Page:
Accept others if you want recovery from sex or porn addiction

Recovery teaches us to look at ourselves instead of trying to fix others. We can’t waste time trying to change other people, we can only change ourselves. But if we can’t fix the people around us, how can we live with them? By practicing acceptance.

The Big Book of Alcoholics Anonymous emphasizes that we cannot find serenity until we accept things and people as they are. This is hard for many of us, for many reasons.

As Christians, we often struggle to accept people who disagree with us, or who have different standards of behavior. We worry that if we accept someone just as they are, then we are endorsing their moral and spiritual choices. If we want to help them grow or change, we feel we need to withhold acceptance. But that’s not true. In fact, it’s just the opposite. When we withhold acceptance – from others or from ourselves – we create conflict and lose the opportunity to stimulate positive change.

Carl Jung said, “We cannot change anything unless we accept it. Condemnation does not liberate, it oppresses.”

We can accept someone without approving or agreeing with what they do. The reality is that we can’t change them – or control their behavior – anyway. All we can control is our own responses to them.

Our lack of acceptance creates stress and tension in relationships. It also cuts us off from many blessings.

I had a friend from one of the SA programs who was needing more support. I recommended a certain group to him. When he attended the group, he was dismayed because some of the members had a different approach to sobriety than he did. Rather than adopt a “live and let live” approach, and seek to learn from this other program and find the help he needed, he chose to go into a critical, judgmental mode, and refused to participate in the group any longer. He couldn’t get over his disagreement with how they approached recovery – and so lost the opportunity to get support and help he really needed.

Serenity comes when we concentrate on the attitudes we need to change instead of how the world around us needs to change. When we focus on another person’s negative qualities, those qualities grow larger. So why not focus instead on the good qualities?

Our serenity will grow as we develop reasonable, appropriate expectations of others. Remember that everyone is a work in progress. No one is perfect.  Can we accept them – and ourselves – even in the midst of that imperfection?

* This is a post that I wrote a couple years ago, but I changed the date recently to get it back on the front page. Hope you like — and comment!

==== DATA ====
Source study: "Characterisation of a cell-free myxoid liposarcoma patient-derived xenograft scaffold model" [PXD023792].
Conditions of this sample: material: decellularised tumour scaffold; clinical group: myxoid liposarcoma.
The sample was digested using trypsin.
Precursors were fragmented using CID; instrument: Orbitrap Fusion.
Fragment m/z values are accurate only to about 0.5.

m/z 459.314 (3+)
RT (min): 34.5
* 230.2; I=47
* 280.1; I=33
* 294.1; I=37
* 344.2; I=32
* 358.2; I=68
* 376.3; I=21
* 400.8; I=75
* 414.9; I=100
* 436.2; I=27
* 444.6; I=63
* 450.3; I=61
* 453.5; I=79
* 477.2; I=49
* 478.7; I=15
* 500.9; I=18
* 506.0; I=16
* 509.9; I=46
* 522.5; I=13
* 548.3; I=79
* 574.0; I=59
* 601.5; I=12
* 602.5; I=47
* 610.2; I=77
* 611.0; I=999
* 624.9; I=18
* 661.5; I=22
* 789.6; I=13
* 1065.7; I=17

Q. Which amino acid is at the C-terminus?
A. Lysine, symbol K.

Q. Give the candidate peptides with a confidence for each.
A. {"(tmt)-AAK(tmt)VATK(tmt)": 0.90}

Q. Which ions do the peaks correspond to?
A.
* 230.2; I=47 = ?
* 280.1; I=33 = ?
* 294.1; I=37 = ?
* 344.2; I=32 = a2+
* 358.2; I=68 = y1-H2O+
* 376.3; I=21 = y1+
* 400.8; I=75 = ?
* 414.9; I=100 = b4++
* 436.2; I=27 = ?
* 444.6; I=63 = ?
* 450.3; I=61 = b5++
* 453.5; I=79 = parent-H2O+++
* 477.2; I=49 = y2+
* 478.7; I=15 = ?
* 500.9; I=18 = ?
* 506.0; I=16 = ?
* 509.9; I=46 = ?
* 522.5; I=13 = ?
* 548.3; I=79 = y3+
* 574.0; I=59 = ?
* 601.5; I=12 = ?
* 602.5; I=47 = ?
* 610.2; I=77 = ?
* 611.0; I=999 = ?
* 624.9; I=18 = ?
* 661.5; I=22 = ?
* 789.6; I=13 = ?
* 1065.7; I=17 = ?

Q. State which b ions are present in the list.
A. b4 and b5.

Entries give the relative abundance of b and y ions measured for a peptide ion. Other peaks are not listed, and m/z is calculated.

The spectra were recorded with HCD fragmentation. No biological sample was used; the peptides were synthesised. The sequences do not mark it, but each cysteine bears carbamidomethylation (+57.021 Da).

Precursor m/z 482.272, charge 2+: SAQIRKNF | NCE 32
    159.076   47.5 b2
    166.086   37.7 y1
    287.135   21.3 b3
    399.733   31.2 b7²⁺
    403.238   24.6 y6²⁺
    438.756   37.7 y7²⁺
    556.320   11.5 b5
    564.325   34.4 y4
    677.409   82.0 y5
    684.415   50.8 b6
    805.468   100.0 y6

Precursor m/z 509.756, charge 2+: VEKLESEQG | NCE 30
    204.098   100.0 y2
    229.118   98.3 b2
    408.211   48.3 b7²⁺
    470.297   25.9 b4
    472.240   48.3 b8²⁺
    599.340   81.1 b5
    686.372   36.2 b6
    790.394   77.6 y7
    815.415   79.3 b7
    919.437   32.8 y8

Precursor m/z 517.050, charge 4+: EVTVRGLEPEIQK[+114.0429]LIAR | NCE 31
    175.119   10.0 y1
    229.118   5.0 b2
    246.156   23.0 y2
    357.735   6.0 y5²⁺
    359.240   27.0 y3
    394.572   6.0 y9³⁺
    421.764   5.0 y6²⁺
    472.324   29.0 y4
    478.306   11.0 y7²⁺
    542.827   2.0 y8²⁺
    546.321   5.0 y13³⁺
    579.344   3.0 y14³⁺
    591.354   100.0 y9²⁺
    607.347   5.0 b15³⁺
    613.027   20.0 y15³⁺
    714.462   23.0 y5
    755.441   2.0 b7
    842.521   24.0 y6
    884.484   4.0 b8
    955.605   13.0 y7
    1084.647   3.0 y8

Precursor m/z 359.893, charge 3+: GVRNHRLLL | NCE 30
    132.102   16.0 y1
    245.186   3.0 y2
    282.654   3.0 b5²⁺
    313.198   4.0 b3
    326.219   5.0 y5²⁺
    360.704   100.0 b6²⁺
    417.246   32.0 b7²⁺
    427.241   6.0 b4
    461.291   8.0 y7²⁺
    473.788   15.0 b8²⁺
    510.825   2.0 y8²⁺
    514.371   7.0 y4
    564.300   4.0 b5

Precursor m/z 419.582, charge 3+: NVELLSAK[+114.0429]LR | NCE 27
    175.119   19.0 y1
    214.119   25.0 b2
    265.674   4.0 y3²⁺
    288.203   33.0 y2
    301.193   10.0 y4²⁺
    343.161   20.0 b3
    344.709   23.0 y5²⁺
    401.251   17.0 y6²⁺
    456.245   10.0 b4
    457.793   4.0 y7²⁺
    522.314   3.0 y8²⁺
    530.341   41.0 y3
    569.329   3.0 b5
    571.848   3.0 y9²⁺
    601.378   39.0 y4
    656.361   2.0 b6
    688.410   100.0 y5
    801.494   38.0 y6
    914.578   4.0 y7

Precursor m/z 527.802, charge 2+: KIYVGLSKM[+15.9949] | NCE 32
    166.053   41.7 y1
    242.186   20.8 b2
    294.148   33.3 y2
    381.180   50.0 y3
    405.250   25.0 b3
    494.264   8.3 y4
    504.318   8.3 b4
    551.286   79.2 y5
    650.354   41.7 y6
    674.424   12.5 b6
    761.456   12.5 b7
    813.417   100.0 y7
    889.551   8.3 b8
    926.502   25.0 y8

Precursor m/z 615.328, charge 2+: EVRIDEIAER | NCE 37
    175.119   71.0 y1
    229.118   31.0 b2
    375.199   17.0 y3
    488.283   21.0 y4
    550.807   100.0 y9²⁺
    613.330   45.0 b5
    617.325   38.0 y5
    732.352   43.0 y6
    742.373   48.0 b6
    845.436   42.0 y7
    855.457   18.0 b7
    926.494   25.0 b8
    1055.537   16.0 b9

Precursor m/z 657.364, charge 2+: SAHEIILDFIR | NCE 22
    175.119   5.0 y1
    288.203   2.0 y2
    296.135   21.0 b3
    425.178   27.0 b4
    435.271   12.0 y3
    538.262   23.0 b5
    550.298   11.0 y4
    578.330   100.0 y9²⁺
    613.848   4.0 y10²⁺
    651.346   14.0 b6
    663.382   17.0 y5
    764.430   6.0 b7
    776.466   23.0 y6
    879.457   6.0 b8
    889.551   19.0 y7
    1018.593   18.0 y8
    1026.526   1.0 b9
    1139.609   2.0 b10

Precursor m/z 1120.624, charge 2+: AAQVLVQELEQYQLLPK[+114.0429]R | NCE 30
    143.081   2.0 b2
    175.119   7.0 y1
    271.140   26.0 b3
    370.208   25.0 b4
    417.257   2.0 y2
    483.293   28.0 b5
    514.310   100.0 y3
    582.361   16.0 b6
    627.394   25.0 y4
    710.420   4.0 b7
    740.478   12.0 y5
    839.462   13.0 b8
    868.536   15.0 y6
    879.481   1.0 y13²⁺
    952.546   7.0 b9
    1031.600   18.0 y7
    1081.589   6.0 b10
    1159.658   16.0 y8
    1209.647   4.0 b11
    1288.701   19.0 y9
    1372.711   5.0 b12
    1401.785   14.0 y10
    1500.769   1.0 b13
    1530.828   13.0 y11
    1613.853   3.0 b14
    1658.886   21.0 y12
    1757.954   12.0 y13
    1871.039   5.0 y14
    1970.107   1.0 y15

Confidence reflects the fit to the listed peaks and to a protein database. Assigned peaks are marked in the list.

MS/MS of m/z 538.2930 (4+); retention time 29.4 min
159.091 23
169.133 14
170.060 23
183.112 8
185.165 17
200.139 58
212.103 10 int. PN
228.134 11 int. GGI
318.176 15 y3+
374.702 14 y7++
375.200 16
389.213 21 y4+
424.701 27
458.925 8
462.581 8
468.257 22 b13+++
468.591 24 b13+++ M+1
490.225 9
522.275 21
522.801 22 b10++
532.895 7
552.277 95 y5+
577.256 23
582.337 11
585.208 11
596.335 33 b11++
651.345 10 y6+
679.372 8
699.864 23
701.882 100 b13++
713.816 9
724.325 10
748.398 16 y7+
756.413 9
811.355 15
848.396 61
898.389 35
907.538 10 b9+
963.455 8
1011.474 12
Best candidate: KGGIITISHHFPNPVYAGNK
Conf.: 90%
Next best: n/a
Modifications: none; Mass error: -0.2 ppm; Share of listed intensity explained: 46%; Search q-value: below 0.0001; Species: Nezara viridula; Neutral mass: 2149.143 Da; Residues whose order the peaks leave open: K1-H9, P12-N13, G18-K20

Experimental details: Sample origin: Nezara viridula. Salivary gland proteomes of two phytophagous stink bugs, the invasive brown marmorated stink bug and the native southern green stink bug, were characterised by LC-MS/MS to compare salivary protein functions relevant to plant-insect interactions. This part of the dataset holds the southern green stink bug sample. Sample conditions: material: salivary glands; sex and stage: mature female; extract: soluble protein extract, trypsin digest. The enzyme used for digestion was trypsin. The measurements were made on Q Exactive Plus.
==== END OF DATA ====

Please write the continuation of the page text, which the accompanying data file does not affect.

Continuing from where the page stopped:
5 thoughts on “Accept others if you want recovery from sex or porn addiction

  1. Raman

    Thanks for the shares, throws a lot of light on issues I am facing.

    At age 49 and being clean for 22 plus years, im now content to not hunt for female sexual partners. I have been celibate for a about 19 months now and am quite serene about it.

    The thing that has worried me no end is my habits from the past, the mental habits that keep referring back to pornographic sex I saw on videp and took as benchmarks for my own sexual activities.

    Im slowly letting all of that go and Meditation is keeping me Serene inspite of changes.

    Hope someone else can share a bit on recovering from porn…

    Thanks and God Bless !!!

    Reply
  2. Paul

    Thank you Mark for that reminder. I didn’t realize how critical acceptance was for my recovery journey, but it has been. Especially when I was driving myself into anxiety trying to control people’s decisions that I considered insane. Surrender and acceptance go hand in hand. My biggest challenge is learning to continue to accept the “crazy-makers” (as you referred to in your previous article) while maintaining healty boundaries. Not so easy when I have co-dependency issues as well. Any thought?

    Reply
  3. Mark Post author

    Thanks for the great comments.

    Raman – wow way to go on the sobriety! I completely agree with you about meditation … doing something every day (recovery reading and meditation) has been essential in my journey as well.

    Paul – when I teach at workshops about this, and work with guys in coaching settings, I think people are surprised to discover how important acceptance is. And your comment about the challenge of maintaining healthy boundaries while at the same time dealing with codependence is right on track: it is NOT easy. In essence, that becomes one of the most important aspects of recovery for many people. Addiction writing has focused for years on the spouse of the addict as the “codependent,” but my mentor Mark Laaser says that he has yet to meet a married sex addict who was NOT codependent himself! We all struggle with this in our marriages and to varying degrees in other relationships too. I think the key is to identify this as an issue to work on, and focusing effort with your sponsor and/or therapist as the months and years of recovery go by.

    – Mark

    Reply

Leave a Reply

Your email address will not be published. Required fields are marked *


*